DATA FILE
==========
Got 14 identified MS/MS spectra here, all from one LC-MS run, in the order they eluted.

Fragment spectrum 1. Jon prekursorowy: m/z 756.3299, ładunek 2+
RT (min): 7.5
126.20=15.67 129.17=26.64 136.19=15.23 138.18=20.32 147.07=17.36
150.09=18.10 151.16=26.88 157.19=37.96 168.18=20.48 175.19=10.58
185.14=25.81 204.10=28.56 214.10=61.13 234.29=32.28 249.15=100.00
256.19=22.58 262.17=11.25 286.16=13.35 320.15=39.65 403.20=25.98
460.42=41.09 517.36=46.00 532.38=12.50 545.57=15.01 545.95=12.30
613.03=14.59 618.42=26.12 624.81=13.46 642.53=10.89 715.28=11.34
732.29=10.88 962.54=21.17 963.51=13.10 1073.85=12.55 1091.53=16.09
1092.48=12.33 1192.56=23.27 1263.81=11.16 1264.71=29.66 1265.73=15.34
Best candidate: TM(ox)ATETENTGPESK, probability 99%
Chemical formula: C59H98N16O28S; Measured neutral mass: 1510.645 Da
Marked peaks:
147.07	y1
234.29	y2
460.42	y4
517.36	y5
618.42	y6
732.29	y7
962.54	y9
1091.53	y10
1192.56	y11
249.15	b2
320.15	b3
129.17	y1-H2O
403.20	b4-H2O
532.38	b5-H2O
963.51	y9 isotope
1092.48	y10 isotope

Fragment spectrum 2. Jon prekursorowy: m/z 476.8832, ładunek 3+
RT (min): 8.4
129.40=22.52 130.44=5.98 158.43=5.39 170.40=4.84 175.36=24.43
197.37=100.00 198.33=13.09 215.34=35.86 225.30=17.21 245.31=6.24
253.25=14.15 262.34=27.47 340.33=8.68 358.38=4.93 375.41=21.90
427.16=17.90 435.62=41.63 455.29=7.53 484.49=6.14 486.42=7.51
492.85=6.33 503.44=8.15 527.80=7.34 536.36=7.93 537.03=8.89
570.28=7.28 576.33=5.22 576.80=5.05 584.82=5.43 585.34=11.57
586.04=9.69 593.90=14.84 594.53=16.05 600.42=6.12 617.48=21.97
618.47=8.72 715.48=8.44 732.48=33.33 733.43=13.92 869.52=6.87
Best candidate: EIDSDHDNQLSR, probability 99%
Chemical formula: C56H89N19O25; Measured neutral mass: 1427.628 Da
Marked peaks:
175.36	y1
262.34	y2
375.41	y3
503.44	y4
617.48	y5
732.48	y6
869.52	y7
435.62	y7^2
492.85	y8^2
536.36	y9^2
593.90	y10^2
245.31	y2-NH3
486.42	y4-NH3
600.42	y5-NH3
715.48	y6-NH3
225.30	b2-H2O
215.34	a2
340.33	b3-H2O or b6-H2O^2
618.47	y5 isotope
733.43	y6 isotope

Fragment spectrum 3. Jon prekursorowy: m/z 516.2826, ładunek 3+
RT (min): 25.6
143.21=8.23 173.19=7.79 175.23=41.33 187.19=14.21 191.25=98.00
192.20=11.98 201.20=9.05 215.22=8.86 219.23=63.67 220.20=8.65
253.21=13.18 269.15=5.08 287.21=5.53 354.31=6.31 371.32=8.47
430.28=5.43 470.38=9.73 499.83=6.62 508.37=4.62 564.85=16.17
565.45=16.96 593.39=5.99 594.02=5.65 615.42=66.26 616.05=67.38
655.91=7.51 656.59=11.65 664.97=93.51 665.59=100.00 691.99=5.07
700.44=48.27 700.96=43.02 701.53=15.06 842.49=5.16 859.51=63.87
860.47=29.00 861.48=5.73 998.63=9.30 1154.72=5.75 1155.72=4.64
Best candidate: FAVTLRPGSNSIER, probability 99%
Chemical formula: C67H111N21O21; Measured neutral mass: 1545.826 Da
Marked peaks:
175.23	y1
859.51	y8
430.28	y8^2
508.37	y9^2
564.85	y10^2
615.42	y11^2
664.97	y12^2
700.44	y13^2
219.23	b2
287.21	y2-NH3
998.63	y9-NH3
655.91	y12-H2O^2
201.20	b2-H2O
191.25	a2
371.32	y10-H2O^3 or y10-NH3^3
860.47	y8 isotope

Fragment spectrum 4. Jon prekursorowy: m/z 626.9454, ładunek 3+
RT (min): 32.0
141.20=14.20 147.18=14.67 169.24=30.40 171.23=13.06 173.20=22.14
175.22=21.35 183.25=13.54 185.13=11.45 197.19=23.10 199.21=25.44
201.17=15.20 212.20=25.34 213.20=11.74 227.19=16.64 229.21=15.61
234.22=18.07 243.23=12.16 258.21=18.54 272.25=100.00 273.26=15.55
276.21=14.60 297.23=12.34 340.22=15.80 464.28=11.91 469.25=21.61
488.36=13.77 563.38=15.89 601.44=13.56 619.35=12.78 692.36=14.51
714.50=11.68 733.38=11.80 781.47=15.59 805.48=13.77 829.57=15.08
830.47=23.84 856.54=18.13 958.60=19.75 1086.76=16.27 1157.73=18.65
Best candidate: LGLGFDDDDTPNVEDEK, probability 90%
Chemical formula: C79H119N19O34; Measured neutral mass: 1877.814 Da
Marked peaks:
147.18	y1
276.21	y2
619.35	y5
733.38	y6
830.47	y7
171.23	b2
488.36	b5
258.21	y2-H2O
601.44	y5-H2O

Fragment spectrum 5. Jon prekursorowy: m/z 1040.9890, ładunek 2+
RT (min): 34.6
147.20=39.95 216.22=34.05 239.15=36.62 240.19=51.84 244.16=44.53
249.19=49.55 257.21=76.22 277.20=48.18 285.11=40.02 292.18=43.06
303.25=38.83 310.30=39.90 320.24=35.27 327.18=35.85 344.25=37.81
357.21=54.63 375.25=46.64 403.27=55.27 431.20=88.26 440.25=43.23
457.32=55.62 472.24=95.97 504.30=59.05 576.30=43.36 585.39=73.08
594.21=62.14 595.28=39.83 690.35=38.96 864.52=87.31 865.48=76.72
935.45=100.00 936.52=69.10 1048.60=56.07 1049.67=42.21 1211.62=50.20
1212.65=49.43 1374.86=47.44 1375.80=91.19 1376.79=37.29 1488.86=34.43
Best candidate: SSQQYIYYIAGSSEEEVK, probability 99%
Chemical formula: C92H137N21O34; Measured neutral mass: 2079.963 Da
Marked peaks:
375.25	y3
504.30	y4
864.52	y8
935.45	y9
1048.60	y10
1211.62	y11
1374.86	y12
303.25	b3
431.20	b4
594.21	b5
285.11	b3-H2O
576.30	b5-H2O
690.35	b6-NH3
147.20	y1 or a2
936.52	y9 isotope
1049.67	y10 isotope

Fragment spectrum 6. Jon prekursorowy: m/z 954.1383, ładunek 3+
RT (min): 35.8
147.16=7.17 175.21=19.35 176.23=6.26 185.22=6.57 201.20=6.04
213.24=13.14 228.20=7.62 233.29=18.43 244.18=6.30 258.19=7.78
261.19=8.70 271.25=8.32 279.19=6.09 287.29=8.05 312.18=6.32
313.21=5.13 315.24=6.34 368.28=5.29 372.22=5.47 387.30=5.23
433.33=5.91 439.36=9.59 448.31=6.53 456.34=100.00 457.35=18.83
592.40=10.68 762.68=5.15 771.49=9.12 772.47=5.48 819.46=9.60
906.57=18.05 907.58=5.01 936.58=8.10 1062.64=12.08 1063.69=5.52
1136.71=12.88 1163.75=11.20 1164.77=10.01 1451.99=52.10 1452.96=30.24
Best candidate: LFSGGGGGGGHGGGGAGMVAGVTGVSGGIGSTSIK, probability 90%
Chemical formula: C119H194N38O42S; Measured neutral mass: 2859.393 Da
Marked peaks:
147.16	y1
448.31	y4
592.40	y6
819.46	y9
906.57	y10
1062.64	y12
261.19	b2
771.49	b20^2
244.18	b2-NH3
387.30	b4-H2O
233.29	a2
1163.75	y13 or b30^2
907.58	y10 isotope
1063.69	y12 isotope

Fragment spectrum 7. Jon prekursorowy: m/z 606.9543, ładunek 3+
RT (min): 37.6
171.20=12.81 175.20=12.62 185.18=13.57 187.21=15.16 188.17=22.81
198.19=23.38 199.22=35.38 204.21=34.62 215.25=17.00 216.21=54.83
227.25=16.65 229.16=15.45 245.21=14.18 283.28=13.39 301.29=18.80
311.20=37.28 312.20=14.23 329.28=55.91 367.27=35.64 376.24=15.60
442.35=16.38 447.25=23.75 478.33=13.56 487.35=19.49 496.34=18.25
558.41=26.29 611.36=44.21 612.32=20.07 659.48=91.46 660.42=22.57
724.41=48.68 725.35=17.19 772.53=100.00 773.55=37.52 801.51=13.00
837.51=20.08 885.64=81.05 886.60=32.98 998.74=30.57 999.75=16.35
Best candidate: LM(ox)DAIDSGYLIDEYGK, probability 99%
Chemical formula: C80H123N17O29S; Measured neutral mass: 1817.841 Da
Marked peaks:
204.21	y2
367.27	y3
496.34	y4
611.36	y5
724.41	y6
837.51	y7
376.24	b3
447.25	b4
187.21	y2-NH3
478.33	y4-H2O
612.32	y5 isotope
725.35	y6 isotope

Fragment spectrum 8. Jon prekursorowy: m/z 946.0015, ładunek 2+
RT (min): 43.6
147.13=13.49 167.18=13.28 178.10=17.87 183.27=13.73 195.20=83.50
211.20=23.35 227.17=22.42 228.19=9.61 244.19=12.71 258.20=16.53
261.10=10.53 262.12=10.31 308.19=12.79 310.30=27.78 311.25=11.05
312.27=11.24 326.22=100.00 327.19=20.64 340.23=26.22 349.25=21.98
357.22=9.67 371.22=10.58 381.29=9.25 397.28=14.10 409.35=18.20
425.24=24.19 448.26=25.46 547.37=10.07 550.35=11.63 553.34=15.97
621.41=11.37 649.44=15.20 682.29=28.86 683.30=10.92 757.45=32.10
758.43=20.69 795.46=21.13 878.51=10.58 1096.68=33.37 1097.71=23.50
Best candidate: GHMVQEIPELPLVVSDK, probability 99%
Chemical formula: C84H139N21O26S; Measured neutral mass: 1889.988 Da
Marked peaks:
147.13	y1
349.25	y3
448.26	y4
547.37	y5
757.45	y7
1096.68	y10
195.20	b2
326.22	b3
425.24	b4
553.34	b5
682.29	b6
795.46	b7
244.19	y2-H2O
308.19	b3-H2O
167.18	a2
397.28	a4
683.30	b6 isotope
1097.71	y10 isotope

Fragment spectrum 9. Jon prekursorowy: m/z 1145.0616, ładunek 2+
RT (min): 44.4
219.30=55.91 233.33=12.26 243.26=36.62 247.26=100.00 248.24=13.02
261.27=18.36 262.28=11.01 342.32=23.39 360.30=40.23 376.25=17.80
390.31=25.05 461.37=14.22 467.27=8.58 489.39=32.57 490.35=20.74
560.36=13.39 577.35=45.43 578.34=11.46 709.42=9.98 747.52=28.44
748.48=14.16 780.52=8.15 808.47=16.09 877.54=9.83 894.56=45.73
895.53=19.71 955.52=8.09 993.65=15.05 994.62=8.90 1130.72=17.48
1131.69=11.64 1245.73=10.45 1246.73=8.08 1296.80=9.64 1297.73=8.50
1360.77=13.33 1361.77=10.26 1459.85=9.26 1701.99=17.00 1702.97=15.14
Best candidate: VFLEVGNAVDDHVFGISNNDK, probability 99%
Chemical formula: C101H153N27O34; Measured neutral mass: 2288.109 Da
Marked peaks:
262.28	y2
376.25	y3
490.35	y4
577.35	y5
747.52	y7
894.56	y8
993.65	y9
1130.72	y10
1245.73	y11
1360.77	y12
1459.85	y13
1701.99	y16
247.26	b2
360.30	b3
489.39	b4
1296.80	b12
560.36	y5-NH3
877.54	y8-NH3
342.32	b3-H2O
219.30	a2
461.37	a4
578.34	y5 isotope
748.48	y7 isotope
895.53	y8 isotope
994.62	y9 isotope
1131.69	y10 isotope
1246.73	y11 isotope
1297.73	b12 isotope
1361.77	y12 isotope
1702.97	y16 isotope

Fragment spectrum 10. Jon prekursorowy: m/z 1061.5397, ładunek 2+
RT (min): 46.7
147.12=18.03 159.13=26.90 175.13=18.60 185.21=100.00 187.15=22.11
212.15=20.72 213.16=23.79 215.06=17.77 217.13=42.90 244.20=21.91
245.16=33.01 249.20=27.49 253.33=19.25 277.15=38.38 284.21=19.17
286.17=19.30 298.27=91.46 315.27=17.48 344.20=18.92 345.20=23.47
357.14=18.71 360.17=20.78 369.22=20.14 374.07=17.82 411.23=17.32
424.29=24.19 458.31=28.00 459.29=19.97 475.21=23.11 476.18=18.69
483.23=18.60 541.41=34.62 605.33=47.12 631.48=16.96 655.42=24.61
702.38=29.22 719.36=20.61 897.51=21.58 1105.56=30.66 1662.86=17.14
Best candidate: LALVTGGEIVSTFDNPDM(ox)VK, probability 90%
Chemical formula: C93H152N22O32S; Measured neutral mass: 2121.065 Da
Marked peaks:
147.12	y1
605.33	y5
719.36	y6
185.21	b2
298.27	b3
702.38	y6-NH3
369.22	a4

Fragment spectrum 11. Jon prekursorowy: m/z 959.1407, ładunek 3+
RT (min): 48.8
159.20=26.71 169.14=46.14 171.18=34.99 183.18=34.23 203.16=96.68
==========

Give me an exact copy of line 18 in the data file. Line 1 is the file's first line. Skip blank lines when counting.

517.36	y5